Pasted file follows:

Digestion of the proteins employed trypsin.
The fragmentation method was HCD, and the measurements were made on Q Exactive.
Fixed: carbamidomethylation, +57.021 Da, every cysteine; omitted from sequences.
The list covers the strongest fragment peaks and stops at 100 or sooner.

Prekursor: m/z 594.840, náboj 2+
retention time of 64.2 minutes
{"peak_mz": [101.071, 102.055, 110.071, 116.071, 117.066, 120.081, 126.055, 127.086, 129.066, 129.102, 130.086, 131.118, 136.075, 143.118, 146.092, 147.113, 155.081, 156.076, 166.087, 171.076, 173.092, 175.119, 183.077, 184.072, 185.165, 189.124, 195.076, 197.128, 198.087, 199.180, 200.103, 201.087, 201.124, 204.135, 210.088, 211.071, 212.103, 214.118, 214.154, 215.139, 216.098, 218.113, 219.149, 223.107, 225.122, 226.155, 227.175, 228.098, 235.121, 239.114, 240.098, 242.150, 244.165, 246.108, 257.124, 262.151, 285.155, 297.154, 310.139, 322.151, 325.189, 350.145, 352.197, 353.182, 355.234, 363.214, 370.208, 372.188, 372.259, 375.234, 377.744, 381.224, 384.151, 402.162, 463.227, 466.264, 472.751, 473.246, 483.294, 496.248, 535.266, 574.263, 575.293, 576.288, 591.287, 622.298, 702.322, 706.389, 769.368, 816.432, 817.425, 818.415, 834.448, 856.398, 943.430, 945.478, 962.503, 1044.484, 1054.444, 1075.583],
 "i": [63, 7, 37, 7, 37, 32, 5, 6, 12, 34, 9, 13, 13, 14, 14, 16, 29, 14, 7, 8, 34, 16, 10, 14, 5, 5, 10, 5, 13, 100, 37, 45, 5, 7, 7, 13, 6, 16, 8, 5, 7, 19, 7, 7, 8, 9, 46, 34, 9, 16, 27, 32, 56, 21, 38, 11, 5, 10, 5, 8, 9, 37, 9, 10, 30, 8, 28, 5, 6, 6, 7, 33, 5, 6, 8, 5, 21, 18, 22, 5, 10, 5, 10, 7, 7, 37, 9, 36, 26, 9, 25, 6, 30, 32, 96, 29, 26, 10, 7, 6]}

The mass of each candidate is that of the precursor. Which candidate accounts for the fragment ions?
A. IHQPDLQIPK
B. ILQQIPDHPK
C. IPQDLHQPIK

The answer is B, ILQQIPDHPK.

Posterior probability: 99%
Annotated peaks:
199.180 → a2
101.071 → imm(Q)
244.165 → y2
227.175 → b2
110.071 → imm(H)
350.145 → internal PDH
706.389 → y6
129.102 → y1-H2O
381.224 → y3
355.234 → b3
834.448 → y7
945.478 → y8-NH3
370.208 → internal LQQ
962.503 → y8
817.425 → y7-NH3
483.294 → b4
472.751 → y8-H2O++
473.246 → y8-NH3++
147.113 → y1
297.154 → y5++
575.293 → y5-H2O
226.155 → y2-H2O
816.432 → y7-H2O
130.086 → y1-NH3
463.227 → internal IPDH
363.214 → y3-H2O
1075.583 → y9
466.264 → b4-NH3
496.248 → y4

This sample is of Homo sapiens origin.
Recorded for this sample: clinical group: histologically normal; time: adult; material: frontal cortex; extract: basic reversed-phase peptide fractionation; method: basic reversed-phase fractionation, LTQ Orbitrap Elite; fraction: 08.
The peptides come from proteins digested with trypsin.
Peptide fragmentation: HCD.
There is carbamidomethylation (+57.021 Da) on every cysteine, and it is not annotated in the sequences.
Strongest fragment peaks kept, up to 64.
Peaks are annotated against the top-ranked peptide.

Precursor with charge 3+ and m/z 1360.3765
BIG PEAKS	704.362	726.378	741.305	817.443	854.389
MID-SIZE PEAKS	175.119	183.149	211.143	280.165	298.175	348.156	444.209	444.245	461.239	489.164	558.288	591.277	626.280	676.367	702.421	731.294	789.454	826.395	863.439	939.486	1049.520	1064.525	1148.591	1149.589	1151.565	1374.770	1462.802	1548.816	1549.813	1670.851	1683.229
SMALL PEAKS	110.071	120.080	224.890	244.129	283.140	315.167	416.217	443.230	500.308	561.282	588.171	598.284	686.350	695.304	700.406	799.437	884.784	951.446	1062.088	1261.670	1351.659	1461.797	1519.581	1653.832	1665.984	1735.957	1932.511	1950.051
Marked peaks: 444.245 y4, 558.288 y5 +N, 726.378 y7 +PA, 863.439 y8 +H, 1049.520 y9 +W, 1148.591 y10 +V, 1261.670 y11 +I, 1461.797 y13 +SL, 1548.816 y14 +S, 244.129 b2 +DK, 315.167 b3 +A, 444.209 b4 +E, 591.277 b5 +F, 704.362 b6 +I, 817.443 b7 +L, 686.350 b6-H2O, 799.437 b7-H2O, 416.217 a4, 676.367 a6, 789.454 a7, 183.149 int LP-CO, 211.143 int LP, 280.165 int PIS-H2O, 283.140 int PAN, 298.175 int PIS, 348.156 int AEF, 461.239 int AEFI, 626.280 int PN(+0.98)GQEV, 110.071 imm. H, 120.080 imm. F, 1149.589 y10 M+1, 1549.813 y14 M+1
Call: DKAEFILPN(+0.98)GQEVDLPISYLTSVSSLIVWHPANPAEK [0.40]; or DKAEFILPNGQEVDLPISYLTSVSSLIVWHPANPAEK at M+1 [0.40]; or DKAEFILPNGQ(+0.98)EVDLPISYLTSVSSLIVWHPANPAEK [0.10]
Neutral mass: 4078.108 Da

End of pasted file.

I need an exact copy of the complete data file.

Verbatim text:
Digestion of the proteins employed trypsin.
The fragmentation method was HCD, and the measurements were made on Q Exactive.
Fixed: carbamidomethylation, +57.021 Da, every cysteine; omitted from sequences.
The list covers the strongest fragment peaks and stops at 100 or sooner.

Prekursor: m/z 594.840, náboj 2+
retention time of 64.2 minutes
{"peak_mz": [101.071, 102.055, 110.071, 116.071, 117.066, 120.081, 126.055, 127.086, 129.066, 129.102, 130.086, 131.118, 136.075, 143.118, 146.092, 147.113, 155.081, 156.076, 166.087, 171.076, 173.092, 175.119, 183.077, 184.072, 185.165, 189.124, 195.076, 197.128, 198.087, 199.180, 200.103, 201.087, 201.124, 204.135, 210.088, 211.071, 212.103, 214.118, 214.154, 215.139, 216.098, 218.113, 219.149, 223.107, 225.122, 226.155, 227.175, 228.098, 235.121, 239.114, 240.098, 242.150, 244.165, 246.108, 257.124, 262.151, 285.155, 297.154, 310.139, 322.151, 325.189, 350.145, 352.197, 353.182, 355.234, 363.214, 370.208, 372.188, 372.259, 375.234, 377.744, 381.224, 384.151, 402.162, 463.227, 466.264, 472.751, 473.246, 483.294, 496.248, 535.266, 574.263, 575.293, 576.288, 591.287, 622.298, 702.322, 706.389, 769.368, 816.432, 817.425, 818.415, 834.448, 856.398, 943.430, 945.478, 962.503, 1044.484, 1054.444, 1075.583],
 "i": [63, 7, 37, 7, 37, 32, 5, 6, 12, 34, 9, 13, 13, 14, 14, 16, 29, 14, 7, 8, 34, 16, 10, 14, 5, 5, 10, 5, 13, 100, 37, 45, 5, 7, 7, 13, 6, 16, 8, 5, 7, 19, 7, 7, 8, 9, 46, 34, 9, 16, 27, 32, 56, 21, 38, 11, 5, 10, 5, 8, 9, 37, 9, 10, 30, 8, 28, 5, 6, 6, 7, 33, 5, 6, 8, 5, 21, 18, 22, 5, 10, 5, 10, 7, 7, 37, 9, 36, 26, 9, 25, 6, 30, 32, 96, 29, 26, 10, 7, 6]}

The mass of each candidate is that of the precursor. Which candidate accounts for the fragment ions?
A. IHQPDLQIPK
B. ILQQIPDHPK
C. IPQDLHQPIK

The answer is B, ILQQIPDHPK.

Posterior probability: 99%
Annotated peaks:
199.180 → a2
101.071 → imm(Q)
244.165 → y2
227.175 → b2
110.071 → imm(H)
350.145 → internal PDH
706.389 → y6
129.102 → y1-H2O
381.224 → y3
355.234 → b3
834.448 → y7
945.478 → y8-NH3
370.208 → internal LQQ
962.503 → y8
817.425 → y7-NH3
483.294 → b4
472.751 → y8-H2O++
473.246 → y8-NH3++
147.113 → y1
297.154 → y5++
575.293 → y5-H2O
226.155 → y2-H2O
816.432 → y7-H2O
130.086 → y1-NH3
463.227 → internal IPDH
363.214 → y3-H2O
1075.583 → y9
466.264 → b4-NH3
496.248 → y4

This sample is of Homo sapiens origin.
Recorded for this sample: clinical group: histologically normal; time: adult; material: frontal cortex; extract: basic reversed-phase peptide fractionation; method: basic reversed-phase fractionation, LTQ Orbitrap Elite; fraction: 08.
The peptides come from proteins digested with trypsin.
Peptide fragmentation: HCD.
There is carbamidomethylation (+57.021 Da) on every cysteine, and it is not annotated in the sequences.
Strongest fragment peaks kept, up to 64.
Peaks are annotated against the top-ranked peptide.

Precursor with charge 3+ and m/z 1360.3765
BIG PEAKS	704.362	726.378	741.305	817.443	854.389
MID-SIZE PEAKS	175.119	183.149	211.143	280.165	298.175	348.156	444.209	444.245	461.239	489.164	558.288	591.277	626.280	676.367	702.421	731.294	789.454	826.395	863.439	939.486	1049.520	1064.525	1148.591	1149.589	1151.565	1374.770	1462.802	1548.816	1549.813	1670.851	1683.229
SMALL PEAKS	110.071	120.080	224.890	244.129	283.140	315.167	416.217	443.230	500.308	561.282	588.171	598.284	686.350	695.304	700.406	799.437	884.784	951.446	1062.088	1261.670	1351.659	1461.797	1519.581	1653.832	1665.984	1735.957	1932.511	1950.051
Marked peaks: 444.245 y4, 558.288 y5 +N, 726.378 y7 +PA, 863.439 y8 +H, 1049.520 y9 +W, 1148.591 y10 +V, 1261.670 y11 +I, 1461.797 y13 +SL, 1548.816 y14 +S, 244.129 b2 +DK, 315.167 b3 +A, 444.209 b4 +E, 591.277 b5 +F, 704.362 b6 +I, 817.443 b7 +L, 686.350 b6-H2O, 799.437 b7-H2O, 416.217 a4, 676.367 a6, 789.454 a7, 183.149 int LP-CO, 211.143 int LP, 280.165 int PIS-H2O, 283.140 int PAN, 298.175 int PIS, 348.156 int AEF, 461.239 int AEFI, 626.280 int PN(+0.98)GQEV, 110.071 imm. H, 120.080 imm. F, 1149.589 y10 M+1, 1549.813 y14 M+1
Call: DKAEFILPN(+0.98)GQEVDLPISYLTSVSSLIVWHPANPAEK [0.40]; or DKAEFILPNGQEVDLPISYLTSVSSLIVWHPANPAEK at M+1 [0.40]; or DKAEFILPNGQ(+0.98)EVDLPISYLTSVSSLIVWHPANPAEK [0.10]
Neutral mass: 4078.108 Da